ISTANBUL (AP) — Every morning, Meripet wakes up to her nightmare: The Chinese government has turned four of her children into orphans, even though she and their father are alive.
Meripet and her husband left the kids with their grandmother at home in China when they went to nurse Meripet’s sick father in Turkey. But after Chinese authorities started locking up thousands of their fellow ethnic Uighurs for alleged subversive crimes such as travel abroad, a visit became exile.
Then, her mother-in-law was also taken prisoner, and Meripet learned from a friend that her 3- to 8-year-olds had been placed in a de facto orphanage in the Xinjiang region, under the care of the state that broke up her family.
“It’s like my kids are in jail,” Meripet said, her voice cracking. “My four children are separated from me and living like orphans.”
Meripet’s family is among tens of thousands swept up in President Xi Jinping’s campaign to subdue a sometimes restive region, including the internment of more than one million Uighurs and other Muslim minorities that has alarmed a United Nations panel and the U.S. government . Now there is evidence that the government is placing the children of detainees and exiles into dozens of orphanages across Xinjiang.
The orphanages are the latest example of how China is systematically distancing young Muslims in Xinjiang from their families and culture, The Associated Press has found through interviews with 15 Muslims and a review of procurement documents. The government has been building thousands of so-called “bilingual” schools, where minority children are taught in Mandarin and penalized for speaking in their native tongues. Some of these are boarding schools, which Uighurs say can be mandatory for children and, in a Kazakh family’s case, start from the age of five.
China says the orphanages help disadvantaged children, and denies the existence of internment camps for their parents. It prides itself on investing millions of yuan in education in Xinjiang to steer people out of poverty and away from terrorism. At a regular press briefing Thursday, Chinese foreign ministry spokesman Geng Shuang said the measures taken in Xinjiang were necessary for “stability, development, harmony” and to fight ethnic separatists.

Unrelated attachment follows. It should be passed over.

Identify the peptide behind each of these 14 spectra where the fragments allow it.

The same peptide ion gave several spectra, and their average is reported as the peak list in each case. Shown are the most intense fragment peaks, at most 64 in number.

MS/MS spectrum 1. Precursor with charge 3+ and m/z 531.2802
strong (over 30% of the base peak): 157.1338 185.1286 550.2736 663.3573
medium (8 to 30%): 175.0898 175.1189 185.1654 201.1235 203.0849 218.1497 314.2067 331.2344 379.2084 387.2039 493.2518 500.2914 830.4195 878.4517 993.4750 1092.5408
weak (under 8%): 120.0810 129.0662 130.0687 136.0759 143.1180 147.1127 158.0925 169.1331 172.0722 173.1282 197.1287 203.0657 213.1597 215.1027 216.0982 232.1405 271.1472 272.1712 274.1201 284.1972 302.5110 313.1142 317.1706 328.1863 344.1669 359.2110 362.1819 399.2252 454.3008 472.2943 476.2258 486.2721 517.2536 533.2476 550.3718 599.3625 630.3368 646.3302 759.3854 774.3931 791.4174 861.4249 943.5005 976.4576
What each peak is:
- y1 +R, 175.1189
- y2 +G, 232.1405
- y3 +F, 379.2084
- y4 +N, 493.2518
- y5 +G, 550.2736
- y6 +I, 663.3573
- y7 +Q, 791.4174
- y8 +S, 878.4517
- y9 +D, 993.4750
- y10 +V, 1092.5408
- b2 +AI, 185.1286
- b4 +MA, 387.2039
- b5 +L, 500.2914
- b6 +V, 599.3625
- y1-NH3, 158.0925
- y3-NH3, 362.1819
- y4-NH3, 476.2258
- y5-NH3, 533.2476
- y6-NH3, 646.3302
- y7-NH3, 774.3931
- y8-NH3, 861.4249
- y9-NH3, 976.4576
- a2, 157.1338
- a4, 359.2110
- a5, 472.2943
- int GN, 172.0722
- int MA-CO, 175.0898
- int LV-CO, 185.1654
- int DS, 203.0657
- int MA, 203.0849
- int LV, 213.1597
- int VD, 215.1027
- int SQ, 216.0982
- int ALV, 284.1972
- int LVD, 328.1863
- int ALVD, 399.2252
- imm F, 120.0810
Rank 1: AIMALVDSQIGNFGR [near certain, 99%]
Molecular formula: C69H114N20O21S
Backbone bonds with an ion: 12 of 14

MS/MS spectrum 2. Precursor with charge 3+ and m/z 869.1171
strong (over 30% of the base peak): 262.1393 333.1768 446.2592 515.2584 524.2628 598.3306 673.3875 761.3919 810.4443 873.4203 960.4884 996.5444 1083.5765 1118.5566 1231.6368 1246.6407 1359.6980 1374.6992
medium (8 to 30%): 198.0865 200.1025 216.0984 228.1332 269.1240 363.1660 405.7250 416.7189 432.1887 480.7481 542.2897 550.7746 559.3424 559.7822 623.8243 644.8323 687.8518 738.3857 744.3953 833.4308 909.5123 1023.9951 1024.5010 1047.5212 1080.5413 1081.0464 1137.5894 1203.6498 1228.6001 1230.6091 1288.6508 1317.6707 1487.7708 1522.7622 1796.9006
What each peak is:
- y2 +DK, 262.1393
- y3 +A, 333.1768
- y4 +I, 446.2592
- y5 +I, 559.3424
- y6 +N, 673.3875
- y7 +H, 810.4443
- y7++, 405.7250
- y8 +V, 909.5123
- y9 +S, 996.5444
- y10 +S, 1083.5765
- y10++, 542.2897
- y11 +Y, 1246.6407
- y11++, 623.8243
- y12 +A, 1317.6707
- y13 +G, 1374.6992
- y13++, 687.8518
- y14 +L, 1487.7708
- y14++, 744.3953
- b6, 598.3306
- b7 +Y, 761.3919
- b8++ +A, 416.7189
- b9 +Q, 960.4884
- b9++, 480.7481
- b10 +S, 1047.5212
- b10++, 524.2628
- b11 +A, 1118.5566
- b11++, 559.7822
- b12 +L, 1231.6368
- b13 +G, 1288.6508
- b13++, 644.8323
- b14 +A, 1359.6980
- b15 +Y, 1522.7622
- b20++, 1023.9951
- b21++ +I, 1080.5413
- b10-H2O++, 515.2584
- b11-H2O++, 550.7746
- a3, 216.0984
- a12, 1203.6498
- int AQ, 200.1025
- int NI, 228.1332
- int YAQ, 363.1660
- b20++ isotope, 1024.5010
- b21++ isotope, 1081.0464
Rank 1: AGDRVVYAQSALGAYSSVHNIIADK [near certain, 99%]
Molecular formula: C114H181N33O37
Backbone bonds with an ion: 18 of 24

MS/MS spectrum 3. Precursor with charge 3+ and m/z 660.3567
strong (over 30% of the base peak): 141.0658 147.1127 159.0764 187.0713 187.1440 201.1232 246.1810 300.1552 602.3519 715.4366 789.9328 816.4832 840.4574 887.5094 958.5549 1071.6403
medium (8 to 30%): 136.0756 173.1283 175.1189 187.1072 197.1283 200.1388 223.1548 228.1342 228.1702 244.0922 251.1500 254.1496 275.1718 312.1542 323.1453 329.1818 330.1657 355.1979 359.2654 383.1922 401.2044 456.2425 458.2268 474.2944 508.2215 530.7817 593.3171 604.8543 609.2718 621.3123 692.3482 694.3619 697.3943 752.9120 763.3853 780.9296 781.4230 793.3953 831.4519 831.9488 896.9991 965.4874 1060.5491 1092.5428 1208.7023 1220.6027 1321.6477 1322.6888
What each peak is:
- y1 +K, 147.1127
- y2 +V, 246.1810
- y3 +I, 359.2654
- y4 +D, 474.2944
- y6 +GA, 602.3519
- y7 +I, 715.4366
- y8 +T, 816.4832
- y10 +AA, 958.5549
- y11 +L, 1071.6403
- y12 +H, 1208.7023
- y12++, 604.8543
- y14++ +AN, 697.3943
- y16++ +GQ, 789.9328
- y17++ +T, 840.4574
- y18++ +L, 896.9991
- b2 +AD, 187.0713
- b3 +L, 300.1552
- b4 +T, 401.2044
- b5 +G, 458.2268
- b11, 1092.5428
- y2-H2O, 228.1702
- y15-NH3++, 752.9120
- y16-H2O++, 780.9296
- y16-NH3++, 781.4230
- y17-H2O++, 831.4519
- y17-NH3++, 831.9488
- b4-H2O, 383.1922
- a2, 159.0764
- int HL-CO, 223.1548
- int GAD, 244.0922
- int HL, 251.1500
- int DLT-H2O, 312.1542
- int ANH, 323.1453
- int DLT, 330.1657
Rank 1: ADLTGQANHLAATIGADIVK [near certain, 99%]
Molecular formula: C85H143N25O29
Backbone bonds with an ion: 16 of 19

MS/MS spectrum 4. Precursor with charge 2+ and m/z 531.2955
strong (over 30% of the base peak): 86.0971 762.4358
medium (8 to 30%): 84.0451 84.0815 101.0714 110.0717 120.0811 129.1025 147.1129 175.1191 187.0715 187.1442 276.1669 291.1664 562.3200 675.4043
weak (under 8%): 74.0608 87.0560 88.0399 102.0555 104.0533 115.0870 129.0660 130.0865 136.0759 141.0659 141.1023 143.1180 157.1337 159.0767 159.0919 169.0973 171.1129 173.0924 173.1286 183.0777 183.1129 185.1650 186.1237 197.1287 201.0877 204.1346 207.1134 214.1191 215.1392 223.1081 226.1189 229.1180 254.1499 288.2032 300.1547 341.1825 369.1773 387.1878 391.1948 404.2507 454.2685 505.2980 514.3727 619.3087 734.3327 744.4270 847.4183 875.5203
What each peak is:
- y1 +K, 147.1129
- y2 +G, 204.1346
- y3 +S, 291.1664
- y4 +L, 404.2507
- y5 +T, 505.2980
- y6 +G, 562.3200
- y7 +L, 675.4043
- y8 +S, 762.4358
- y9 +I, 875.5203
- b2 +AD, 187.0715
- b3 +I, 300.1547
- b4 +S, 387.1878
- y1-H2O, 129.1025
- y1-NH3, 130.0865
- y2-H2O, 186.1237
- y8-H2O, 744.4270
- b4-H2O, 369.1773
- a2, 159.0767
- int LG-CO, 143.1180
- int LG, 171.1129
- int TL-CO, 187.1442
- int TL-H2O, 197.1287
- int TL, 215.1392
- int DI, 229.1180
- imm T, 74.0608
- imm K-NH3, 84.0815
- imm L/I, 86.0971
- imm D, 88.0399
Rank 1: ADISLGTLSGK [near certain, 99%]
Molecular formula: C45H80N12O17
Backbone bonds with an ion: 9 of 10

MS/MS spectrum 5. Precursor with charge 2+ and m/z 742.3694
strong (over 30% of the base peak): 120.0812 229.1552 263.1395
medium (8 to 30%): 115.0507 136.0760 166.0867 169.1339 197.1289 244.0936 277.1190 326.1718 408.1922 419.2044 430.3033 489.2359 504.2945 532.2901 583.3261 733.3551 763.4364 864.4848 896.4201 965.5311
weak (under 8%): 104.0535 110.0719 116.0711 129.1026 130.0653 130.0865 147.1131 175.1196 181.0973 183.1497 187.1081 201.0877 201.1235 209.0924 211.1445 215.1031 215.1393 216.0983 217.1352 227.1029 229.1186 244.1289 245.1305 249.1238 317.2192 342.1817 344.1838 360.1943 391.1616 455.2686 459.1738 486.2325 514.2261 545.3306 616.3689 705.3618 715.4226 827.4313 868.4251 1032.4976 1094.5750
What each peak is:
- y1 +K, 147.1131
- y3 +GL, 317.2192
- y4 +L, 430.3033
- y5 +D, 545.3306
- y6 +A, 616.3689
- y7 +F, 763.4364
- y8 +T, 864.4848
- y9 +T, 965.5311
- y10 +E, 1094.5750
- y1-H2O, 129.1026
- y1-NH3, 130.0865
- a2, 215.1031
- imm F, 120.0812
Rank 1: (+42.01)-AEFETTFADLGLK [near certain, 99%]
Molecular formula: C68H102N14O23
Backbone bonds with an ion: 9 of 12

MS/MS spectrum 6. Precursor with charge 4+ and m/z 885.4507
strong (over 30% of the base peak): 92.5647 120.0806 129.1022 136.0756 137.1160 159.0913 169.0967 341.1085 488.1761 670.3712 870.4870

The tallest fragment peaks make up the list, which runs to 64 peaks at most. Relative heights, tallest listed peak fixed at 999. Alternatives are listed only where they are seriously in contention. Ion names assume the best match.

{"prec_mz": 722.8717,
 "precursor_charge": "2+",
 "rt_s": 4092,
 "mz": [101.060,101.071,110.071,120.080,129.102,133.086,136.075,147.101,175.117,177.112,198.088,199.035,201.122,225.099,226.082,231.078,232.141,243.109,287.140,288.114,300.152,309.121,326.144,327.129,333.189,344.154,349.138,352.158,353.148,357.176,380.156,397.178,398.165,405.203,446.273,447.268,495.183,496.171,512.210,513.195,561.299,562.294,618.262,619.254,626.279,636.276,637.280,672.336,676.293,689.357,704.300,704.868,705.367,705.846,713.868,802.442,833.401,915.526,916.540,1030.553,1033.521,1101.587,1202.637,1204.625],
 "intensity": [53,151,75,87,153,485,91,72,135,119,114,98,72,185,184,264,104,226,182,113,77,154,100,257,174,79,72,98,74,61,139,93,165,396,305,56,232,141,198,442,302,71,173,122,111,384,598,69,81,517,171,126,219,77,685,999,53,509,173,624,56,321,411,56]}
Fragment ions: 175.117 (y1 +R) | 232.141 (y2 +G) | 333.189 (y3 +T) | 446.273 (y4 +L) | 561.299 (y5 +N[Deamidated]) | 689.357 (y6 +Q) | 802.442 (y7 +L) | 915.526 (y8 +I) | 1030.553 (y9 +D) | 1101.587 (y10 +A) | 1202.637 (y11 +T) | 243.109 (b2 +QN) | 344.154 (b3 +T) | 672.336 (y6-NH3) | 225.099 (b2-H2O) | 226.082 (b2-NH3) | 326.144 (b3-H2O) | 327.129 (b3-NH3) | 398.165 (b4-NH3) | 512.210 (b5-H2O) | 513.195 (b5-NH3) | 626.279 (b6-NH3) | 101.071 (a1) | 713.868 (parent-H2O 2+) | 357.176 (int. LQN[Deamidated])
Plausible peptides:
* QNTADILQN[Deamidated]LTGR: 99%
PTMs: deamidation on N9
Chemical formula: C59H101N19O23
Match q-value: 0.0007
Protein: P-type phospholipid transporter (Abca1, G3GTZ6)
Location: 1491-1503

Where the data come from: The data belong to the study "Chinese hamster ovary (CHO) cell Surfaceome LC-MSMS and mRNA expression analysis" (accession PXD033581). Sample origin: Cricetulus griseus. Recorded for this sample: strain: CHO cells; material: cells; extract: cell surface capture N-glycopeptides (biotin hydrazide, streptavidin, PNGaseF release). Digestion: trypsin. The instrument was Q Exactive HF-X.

But Uighurs fear that these measures are essentially wiping out their ethnic identity, one child at a time. Experts say what China is doing echoes how white colonialists in the U.S., Canada and Australia treated indigenous children — policies that have left generations traumatized.
“This is an ethnic group whose knowledge base is being erased,” said Darren Byler, a researcher of Uighur culture at University of Washington. “What we’re looking at is something like a settler colonial situation where an entire generation is lost.”
For Meripet, the loss is agony; it is the absence of her children and the knowledge they are in state custody. A year and a half after leaving home, the 29-year-old mother looked at a photo of a brightly painted building surrounded by barbed wire where her children are believed to be held. She fell silent. And then she wept.
“When I finally see them again, will they even recognize me?” she asked. “Will I recognize them?”